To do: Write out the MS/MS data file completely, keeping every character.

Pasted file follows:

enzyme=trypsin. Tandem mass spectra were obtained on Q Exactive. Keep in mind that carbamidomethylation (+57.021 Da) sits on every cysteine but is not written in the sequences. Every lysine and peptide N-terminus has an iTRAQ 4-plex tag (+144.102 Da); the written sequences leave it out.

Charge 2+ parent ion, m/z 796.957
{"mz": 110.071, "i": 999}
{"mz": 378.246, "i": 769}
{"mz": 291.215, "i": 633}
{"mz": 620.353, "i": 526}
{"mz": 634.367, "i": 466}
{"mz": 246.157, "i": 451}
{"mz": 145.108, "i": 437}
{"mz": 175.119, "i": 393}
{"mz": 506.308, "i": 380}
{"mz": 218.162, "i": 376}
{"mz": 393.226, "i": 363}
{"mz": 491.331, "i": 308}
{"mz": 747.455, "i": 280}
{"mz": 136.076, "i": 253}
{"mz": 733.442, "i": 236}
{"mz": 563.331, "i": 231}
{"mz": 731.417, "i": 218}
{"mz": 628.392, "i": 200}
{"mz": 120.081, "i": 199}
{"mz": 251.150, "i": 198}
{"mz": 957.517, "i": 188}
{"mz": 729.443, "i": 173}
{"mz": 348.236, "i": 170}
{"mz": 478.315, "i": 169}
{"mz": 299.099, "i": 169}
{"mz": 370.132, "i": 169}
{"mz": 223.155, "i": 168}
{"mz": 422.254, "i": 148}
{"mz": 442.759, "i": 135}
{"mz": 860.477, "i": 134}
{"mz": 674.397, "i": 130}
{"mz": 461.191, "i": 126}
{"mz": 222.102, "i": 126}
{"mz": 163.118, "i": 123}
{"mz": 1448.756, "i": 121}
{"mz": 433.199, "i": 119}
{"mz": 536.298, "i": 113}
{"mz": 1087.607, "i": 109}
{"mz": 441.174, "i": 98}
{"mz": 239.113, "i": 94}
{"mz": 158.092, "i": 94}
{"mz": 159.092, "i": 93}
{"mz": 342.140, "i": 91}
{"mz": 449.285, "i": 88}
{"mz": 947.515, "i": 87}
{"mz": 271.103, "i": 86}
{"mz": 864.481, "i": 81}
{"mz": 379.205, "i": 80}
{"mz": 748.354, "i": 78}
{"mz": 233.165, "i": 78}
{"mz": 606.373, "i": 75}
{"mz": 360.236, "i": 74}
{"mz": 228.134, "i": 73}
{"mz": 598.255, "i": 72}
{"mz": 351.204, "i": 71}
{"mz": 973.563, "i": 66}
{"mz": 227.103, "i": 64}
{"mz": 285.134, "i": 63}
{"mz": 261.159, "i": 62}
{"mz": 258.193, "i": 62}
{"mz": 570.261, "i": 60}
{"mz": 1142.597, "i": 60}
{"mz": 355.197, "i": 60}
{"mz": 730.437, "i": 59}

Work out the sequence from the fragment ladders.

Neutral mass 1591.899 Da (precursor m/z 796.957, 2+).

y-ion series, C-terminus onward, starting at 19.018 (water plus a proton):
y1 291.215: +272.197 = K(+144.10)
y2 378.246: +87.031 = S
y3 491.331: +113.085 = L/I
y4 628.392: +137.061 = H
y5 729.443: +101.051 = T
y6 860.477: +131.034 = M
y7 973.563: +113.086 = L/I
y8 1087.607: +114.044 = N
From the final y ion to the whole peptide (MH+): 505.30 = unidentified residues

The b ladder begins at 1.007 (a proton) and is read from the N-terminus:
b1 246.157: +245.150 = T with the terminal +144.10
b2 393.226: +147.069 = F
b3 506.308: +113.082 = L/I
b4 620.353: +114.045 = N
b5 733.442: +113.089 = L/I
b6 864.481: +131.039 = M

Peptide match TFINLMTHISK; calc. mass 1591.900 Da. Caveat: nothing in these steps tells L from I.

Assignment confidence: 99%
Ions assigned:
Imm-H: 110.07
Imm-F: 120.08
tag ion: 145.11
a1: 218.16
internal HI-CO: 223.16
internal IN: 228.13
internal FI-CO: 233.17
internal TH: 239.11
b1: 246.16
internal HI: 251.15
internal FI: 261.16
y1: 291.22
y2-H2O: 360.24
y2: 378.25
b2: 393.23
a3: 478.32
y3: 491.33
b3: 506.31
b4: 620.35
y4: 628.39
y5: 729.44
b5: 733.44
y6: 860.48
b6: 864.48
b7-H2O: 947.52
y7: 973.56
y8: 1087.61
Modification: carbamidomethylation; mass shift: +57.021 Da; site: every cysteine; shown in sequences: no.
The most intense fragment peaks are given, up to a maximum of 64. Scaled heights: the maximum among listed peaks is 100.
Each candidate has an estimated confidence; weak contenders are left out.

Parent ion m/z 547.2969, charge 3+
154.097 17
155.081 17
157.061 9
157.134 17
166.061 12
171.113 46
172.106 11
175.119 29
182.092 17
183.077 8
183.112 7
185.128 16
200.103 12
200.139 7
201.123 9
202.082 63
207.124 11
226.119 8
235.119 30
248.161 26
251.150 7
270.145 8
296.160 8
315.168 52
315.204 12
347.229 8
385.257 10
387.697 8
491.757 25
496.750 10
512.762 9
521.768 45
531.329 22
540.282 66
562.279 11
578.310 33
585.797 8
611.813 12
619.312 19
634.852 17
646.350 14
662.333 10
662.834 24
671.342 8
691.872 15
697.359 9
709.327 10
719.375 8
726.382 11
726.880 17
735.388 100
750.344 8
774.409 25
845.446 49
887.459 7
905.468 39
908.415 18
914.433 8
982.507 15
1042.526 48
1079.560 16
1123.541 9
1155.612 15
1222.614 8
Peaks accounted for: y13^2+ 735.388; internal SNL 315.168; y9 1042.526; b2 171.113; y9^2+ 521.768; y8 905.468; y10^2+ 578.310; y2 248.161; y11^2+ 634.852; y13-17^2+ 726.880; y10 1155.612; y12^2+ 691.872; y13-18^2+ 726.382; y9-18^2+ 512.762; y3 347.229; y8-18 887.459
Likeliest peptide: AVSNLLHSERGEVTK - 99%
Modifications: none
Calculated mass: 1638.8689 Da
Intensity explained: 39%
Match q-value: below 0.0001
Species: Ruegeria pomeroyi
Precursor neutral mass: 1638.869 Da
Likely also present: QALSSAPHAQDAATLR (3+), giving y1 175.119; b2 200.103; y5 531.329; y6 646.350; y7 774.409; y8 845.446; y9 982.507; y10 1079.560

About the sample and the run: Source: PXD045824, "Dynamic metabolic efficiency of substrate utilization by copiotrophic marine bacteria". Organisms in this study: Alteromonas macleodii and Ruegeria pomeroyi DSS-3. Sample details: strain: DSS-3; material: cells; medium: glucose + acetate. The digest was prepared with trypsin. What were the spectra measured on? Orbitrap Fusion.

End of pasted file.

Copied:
enzyme=trypsin. Tandem mass spectra were obtained on Q Exactive. Keep in mind that carbamidomethylation (+57.021 Da) sits on every cysteine but is not written in the sequences. Every lysine and peptide N-terminus has an iTRAQ 4-plex tag (+144.102 Da); the written sequences leave it out.

Charge 2+ parent ion, m/z 796.957
{"mz": 110.071, "i": 999}
{"mz": 378.246, "i": 769}
{"mz": 291.215, "i": 633}
{"mz": 620.353, "i": 526}
{"mz": 634.367, "i": 466}
{"mz": 246.157, "i": 451}
{"mz": 145.108, "i": 437}
{"mz": 175.119, "i": 393}
{"mz": 506.308, "i": 380}
{"mz": 218.162, "i": 376}
{"mz": 393.226, "i": 363}
{"mz": 491.331, "i": 308}
{"mz": 747.455, "i": 280}
{"mz": 136.076, "i": 253}
{"mz": 733.442, "i": 236}
{"mz": 563.331, "i": 231}
{"mz": 731.417, "i": 218}
{"mz": 628.392, "i": 200}
{"mz": 120.081, "i": 199}
{"mz": 251.150, "i": 198}
{"mz": 957.517, "i": 188}
{"mz": 729.443, "i": 173}
{"mz": 348.236, "i": 170}
{"mz": 478.315, "i": 169}
{"mz": 299.099, "i": 169}
{"mz": 370.132, "i": 169}
{"mz": 223.155, "i": 168}
{"mz": 422.254, "i": 148}
{"mz": 442.759, "i": 135}
{"mz": 860.477, "i": 134}
{"mz": 674.397, "i": 130}
{"mz": 461.191, "i": 126}
{"mz": 222.102, "i": 126}
{"mz": 163.118, "i": 123}
{"mz": 1448.756, "i": 121}
{"mz": 433.199, "i": 119}
{"mz": 536.298, "i": 113}
{"mz": 1087.607, "i": 109}
{"mz": 441.174, "i": 98}
{"mz": 239.113, "i": 94}
{"mz": 158.092, "i": 94}
{"mz": 159.092, "i": 93}
{"mz": 342.140, "i": 91}
{"mz": 449.285, "i": 88}
{"mz": 947.515, "i": 87}
{"mz": 271.103, "i": 86}
{"mz": 864.481, "i": 81}
{"mz": 379.205, "i": 80}
{"mz": 748.354, "i": 78}
{"mz": 233.165, "i": 78}
{"mz": 606.373, "i": 75}
{"mz": 360.236, "i": 74}
{"mz": 228.134, "i": 73}
{"mz": 598.255, "i": 72}
{"mz": 351.204, "i": 71}
{"mz": 973.563, "i": 66}
{"mz": 227.103, "i": 64}
{"mz": 285.134, "i": 63}
{"mz": 261.159, "i": 62}
{"mz": 258.193, "i": 62}
{"mz": 570.261, "i": 60}
{"mz": 1142.597, "i": 60}
{"mz": 355.197, "i": 60}
{"mz": 730.437, "i": 59}

Work out the sequence from the fragment ladders.

Neutral mass 1591.899 Da (precursor m/z 796.957, 2+).

y-ion series, C-terminus onward, starting at 19.018 (water plus a proton):
y1 291.215: +272.197 = K(+144.10)
y2 378.246: +87.031 = S
y3 491.331: +113.085 = L/I
y4 628.392: +137.061 = H
y5 729.443: +101.051 = T
y6 860.477: +131.034 = M
y7 973.563: +113.086 = L/I
y8 1087.607: +114.044 = N
From the final y ion to the whole peptide (MH+): 505.30 = unidentified residues

The b ladder begins at 1.007 (a proton) and is read from the N-terminus:
b1 246.157: +245.150 = T with the terminal +144.10
b2 393.226: +147.069 = F
b3 506.308: +113.082 = L/I
b4 620.353: +114.045 = N
b5 733.442: +113.089 = L/I
b6 864.481: +131.039 = M

Peptide match TFINLMTHISK; calc. mass 1591.900 Da. Caveat: nothing in these steps tells L from I.

Assignment confidence: 99%
Ions assigned:
Imm-H: 110.07
Imm-F: 120.08
tag ion: 145.11
a1: 218.16
internal HI-CO: 223.16
internal IN: 228.13
internal FI-CO: 233.17
internal TH: 239.11
b1: 246.16
internal HI: 251.15
internal FI: 261.16
y1: 291.22
y2-H2O: 360.24
y2: 378.25
b2: 393.23
a3: 478.32
y3: 491.33
b3: 506.31
b4: 620.35
y4: 628.39
y5: 729.44
b5: 733.44
y6: 860.48
b6: 864.48
b7-H2O: 947.52
y7: 973.56
y8: 1087.61
Modification: carbamidomethylation; mass shift: +57.021 Da; site: every cysteine; shown in sequences: no.
The most intense fragment peaks are given, up to a maximum of 64. Scaled heights: the maximum among listed peaks is 100.
Each candidate has an estimated confidence; weak contenders are left out.

Parent ion m/z 547.2969, charge 3+
154.097 17
155.081 17
157.061 9
157.134 17
166.061 12
171.113 46
172.106 11
175.119 29
182.092 17
183.077 8
183.112 7
185.128 16
200.103 12
200.139 7
201.123 9
202.082 63
207.124 11
226.119 8
235.119 30
248.161 26
251.150 7
270.145 8
296.160 8
315.168 52
315.204 12
347.229 8
385.257 10
387.697 8
491.757 25
496.750 10
512.762 9
521.768 45
531.329 22
540.282 66
562.279 11
578.310 33
585.797 8
611.813 12
619.312 19
634.852 17
646.350 14
662.333 10
662.834 24
671.342 8
691.872 15
697.359 9
709.327 10
719.375 8
726.382 11
726.880 17
735.388 100
750.344 8
774.409 25
845.446 49
887.459 7
905.468 39
908.415 18
914.433 8
982.507 15
1042.526 48
1079.560 16
1123.541 9
1155.612 15
1222.614 8
Peaks accounted for: y13^2+ 735.388; internal SNL 315.168; y9 1042.526; b2 171.113; y9^2+ 521.768; y8 905.468; y10^2+ 578.310; y2 248.161; y11^2+ 634.852; y13-17^2+ 726.880; y10 1155.612; y12^2+ 691.872; y13-18^2+ 726.382; y9-18^2+ 512.762; y3 347.229; y8-18 887.459
Likeliest peptide: AVSNLLHSERGEVTK - 99%
Modifications: none
Calculated mass: 1638.8689 Da
Intensity explained: 39%
Match q-value: below 0.0001
Species: Ruegeria pomeroyi
Precursor neutral mass: 1638.869 Da
Likely also present: QALSSAPHAQDAATLR (3+), giving y1 175.119; b2 200.103; y5 531.329; y6 646.350; y7 774.409; y8 845.446; y9 982.507; y10 1079.560

About the sample and the run: Source: PXD045824, "Dynamic metabolic efficiency of substrate utilization by copiotrophic marine bacteria". Organisms in this study: Alteromonas macleodii and Ruegeria pomeroyi DSS-3. Sample details: strain: DSS-3; material: cells; medium: glucose + acetate. The digest was prepared with trypsin. What were the spectra measured on? Orbitrap Fusion.